The outbreak of the war in 1939 was a great shock for Apor who could still remember World War I and the suffering it had caused. Sensing the threatening danger well before this, he said in a sermon preached in 1937: 'In war the unexpected sometimes happens -- victory is possible.' But he pointed out that it was also possible it could be a Pyrrhic victory which would exhaust the resources of the continent, and this would be followed by the complete disintegration of Europe which would then cease to be the cultural centre of mankind.
`Filled with anxiety at the prospect of war,' he continued, 'we have to look towards Cathedra Petri (the Chair of Peter). The Pope represents a power higher than that of the world. May God grant that his voice will not be "a voice crying in the wilderness", but meet with understanding and touch the hearts of leaders and rulers of nations. Then not destruction, but just and peaceful economic and political development will be offered to mankind. Let those who decide the fate of peoples listen to the apostolic voice; otherwise their glory will prove to be nothing but ashes. The war may be won, but peace could be hopelessly lost for all mankind.'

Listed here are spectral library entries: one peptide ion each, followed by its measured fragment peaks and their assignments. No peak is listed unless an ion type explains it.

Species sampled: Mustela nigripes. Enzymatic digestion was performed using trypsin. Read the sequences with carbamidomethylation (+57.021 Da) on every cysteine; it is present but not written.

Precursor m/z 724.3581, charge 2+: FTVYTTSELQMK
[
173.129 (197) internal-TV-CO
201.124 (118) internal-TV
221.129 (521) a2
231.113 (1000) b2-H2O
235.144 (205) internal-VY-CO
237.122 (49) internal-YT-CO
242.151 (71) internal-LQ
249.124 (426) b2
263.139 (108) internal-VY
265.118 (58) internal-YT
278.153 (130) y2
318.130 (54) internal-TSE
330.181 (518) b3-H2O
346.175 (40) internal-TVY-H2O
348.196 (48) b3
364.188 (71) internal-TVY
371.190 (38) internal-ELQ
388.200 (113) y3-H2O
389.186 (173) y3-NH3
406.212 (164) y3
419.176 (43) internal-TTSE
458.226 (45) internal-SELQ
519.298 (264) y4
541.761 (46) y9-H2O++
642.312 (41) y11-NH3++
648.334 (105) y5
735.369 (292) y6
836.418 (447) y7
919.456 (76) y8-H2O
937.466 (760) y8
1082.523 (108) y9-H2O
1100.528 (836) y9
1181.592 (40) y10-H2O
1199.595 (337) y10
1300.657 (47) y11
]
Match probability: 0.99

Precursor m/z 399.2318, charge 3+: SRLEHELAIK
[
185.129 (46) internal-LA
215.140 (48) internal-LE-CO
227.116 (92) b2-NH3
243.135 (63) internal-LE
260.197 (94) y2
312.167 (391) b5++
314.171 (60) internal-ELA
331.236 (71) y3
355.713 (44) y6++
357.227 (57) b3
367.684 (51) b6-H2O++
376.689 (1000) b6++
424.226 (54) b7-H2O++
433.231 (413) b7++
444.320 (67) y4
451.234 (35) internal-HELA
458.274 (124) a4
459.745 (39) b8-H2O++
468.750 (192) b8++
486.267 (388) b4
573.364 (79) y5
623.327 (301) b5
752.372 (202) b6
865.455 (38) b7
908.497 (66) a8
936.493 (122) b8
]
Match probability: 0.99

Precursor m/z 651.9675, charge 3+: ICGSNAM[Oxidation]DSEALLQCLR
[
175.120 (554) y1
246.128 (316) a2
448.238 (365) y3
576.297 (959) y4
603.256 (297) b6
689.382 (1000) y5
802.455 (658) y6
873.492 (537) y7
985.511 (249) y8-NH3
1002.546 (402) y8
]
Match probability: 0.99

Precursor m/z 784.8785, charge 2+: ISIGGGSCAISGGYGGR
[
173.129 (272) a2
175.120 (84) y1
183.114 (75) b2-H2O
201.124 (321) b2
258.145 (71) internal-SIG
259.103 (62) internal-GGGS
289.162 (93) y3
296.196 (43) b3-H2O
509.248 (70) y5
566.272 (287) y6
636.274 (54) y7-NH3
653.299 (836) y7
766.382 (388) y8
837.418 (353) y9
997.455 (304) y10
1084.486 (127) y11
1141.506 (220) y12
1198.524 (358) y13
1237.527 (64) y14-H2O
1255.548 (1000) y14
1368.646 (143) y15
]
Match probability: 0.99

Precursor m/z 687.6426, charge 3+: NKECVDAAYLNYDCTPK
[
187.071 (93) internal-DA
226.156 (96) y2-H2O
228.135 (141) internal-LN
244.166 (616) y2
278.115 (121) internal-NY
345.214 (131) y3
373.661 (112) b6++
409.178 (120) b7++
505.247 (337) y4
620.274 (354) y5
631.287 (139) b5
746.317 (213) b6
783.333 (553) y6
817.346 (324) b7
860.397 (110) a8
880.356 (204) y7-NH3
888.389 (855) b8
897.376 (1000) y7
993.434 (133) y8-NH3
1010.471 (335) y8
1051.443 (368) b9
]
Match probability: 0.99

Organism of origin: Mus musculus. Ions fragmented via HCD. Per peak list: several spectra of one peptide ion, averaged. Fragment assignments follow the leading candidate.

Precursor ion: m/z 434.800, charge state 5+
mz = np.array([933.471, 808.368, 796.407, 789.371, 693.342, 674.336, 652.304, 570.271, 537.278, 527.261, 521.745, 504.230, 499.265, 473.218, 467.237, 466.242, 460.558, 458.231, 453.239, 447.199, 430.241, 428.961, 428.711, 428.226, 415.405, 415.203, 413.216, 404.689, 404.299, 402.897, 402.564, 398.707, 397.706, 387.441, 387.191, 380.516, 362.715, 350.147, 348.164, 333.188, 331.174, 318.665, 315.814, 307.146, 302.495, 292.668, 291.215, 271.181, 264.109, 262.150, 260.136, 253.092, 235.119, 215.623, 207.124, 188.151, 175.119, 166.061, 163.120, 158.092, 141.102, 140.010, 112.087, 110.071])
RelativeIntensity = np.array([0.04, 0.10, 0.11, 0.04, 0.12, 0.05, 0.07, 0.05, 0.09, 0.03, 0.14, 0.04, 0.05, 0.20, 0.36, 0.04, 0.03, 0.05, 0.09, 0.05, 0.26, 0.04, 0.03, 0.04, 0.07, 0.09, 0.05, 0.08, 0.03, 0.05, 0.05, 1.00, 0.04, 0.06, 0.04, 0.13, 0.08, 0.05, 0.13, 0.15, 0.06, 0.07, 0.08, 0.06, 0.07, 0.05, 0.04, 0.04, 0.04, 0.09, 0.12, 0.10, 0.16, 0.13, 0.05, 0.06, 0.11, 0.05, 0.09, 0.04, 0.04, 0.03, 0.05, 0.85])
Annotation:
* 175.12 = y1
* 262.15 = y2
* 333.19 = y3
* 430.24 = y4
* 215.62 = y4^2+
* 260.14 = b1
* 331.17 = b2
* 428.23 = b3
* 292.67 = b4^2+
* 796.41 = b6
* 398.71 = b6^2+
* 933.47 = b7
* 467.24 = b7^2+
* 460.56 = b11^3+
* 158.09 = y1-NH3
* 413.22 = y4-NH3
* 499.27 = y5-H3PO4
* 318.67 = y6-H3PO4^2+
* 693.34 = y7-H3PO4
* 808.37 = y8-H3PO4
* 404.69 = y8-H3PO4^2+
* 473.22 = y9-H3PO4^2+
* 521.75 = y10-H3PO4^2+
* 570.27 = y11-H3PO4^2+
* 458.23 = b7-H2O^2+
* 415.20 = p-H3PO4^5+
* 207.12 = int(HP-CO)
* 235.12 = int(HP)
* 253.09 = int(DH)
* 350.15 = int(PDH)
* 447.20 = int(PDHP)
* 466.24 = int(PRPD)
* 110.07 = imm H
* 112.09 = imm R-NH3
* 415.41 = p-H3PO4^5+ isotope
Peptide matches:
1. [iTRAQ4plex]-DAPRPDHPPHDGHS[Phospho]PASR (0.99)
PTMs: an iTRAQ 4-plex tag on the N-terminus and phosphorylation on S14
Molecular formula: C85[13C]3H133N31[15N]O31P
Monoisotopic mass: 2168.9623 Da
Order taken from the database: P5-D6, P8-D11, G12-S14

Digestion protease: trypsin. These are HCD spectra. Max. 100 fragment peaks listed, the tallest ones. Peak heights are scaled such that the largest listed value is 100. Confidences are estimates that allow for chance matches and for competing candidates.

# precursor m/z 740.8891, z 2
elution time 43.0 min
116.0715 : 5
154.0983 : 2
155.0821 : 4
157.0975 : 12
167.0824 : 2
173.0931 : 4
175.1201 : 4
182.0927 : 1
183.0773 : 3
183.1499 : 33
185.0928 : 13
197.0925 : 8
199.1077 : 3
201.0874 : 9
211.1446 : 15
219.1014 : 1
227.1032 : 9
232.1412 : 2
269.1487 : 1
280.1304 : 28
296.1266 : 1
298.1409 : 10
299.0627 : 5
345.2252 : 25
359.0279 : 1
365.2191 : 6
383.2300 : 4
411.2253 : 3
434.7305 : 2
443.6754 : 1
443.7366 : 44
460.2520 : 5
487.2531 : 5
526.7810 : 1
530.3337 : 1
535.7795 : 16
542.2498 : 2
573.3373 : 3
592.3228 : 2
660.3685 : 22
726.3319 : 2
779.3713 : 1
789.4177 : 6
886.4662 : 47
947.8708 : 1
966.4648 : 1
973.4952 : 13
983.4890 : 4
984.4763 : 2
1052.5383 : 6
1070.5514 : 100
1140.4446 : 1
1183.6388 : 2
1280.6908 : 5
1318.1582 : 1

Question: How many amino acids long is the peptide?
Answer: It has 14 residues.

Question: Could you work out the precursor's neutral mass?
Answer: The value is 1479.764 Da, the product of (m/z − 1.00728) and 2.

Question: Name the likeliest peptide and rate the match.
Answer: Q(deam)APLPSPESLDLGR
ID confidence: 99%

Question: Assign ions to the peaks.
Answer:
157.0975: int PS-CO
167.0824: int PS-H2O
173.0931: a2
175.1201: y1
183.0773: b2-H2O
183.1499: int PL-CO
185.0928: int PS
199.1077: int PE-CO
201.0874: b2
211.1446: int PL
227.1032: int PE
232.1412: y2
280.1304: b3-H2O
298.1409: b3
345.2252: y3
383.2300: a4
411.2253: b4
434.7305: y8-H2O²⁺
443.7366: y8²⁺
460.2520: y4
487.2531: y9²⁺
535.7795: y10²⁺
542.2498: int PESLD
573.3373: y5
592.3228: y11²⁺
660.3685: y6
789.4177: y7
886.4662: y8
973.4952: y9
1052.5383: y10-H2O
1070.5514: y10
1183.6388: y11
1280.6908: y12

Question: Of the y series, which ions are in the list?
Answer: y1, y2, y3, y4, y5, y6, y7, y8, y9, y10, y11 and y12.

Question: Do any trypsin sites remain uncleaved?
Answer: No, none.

His name had already featured on the government's lists -- recommending him first as an auxiliary bishop in 1936, and then, in 1939, as bishop of Veszprem, but the Holy See had chosen another. When the See of Gyõr became vacant, Apor's name was only third on the list of candidates, but this time Pius XII decided in his favour. His appointment was probably due to the recommendation of the Papal Nuncio, Angelo Rotta.